A cortege carrying Queen Elizabeth II's coffin arrived at the royal Palace of Holyroodhouse in the Scottish capital of Edinburgh on Sunday after traveling the 100-mile journey from Balmoral Castle.
The convoy carrying the queen from the royal estate where she died began slowly snaking through the hills and forests of the Scottish highlands. The route took her through villages and towns which were lined by her subjects.
Elaine Weir, a bank worker from Glasgow, came with her two daughters to watch the cortege pass down the Royal Mile in Edinburgh.
"We all know how much Scotland meant to the Queen, so I think it is lovely for us to be here to witness this event in Scotland, in the capital," she told NPR.
Gamekeepers from the summer retreat Balmoral, where the queen died on Thursday after 70 years on the throne, carried the late sovereign's oak coffin from the castle's ballroom to a hearse. The hearse drove out of the gates of Balmoral past piles of flowers left by the public.
In Scotland, there is respect for the queen but skepticism for the institution of monarchy.
Heather McGrath, a chef who lives in Glasgow, told NPR she thinks the royal family is redundant.
"We don't really need them. It's just like it's a tourist attraction more than anything."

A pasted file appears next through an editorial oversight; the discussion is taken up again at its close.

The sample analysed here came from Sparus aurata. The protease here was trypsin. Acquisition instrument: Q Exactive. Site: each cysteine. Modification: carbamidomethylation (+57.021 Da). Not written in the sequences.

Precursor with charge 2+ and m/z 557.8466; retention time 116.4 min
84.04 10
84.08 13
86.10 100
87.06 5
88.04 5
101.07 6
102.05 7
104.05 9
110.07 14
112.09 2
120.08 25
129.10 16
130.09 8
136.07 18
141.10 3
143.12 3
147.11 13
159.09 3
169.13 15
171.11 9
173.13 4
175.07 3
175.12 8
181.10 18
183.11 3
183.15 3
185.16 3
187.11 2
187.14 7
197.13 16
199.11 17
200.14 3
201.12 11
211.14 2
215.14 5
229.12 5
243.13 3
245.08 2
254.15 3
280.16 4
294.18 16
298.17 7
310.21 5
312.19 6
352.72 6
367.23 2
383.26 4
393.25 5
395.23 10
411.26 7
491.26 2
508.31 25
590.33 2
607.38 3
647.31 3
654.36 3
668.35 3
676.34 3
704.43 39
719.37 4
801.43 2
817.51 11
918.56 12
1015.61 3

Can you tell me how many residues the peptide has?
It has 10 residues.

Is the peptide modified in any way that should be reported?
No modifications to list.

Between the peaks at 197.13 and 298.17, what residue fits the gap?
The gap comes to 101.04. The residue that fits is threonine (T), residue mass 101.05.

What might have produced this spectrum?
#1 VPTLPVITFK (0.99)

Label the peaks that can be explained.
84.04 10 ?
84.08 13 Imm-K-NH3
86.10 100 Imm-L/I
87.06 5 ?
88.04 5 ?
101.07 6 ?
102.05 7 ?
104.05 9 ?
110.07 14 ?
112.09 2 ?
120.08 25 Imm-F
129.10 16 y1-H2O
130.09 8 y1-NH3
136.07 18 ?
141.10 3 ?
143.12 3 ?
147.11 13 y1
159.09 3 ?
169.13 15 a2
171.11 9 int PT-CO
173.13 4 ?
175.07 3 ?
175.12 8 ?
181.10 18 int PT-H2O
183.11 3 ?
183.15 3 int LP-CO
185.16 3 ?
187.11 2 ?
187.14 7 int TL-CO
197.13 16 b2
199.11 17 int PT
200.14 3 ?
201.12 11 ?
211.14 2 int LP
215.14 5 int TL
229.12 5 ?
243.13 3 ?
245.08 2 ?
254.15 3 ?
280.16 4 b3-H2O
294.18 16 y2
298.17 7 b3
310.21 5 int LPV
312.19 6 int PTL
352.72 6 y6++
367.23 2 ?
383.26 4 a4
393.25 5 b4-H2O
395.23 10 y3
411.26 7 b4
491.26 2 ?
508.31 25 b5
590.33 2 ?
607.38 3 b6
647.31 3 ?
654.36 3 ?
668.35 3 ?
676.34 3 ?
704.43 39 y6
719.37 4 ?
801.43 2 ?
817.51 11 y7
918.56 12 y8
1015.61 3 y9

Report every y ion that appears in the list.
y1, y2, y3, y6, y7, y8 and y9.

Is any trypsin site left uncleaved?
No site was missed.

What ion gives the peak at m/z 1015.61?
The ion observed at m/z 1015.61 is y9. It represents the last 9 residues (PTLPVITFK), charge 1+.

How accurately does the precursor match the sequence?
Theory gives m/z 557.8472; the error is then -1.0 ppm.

A Scottish nationalist, McGrath voted for independence in the 2014 referendum and said she would do so again if she gets the chance.
For others, though, the cortege felt personal and historic. Terry Rigby, a retired air traffic controller, brought his grandson to watch in the town of Banchory.
Rigby said he had celebrated the queen's coronation in 1953 outside Buckingham Palace.
"I was sitting on my father's shoulders," Rigby recalled. "That was her first journey. This is the last."
The queen's death kicked off a series of events that will last more than a week before her funeral, scheduled to take place Sept. 19. On Monday, she'll be conveyed from the palace to nearby St. Giles' Cathedral to lie at rest before being flown to London on Tuesday.
Over the weekend, the queen's eldest son was formally proclaimed the new monarch — King Charles III — at an accession ceremony.
"I am deeply aware of this great inheritance and of the duties and heavy responsibilities of sovereignty, which have now passed to me," he said.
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Philip Reeves is an award-winning international correspondent covering South America. Previously, he served as NPR's correspondent covering Pakistan, Afghanistan, and India.
Frank Langfitt is NPR's London correspondent. He covers the UK and Ireland, as well as the war in Ukraine and its implications in Europe. Langfitt has reported from more than fifty countries and territories around the globe.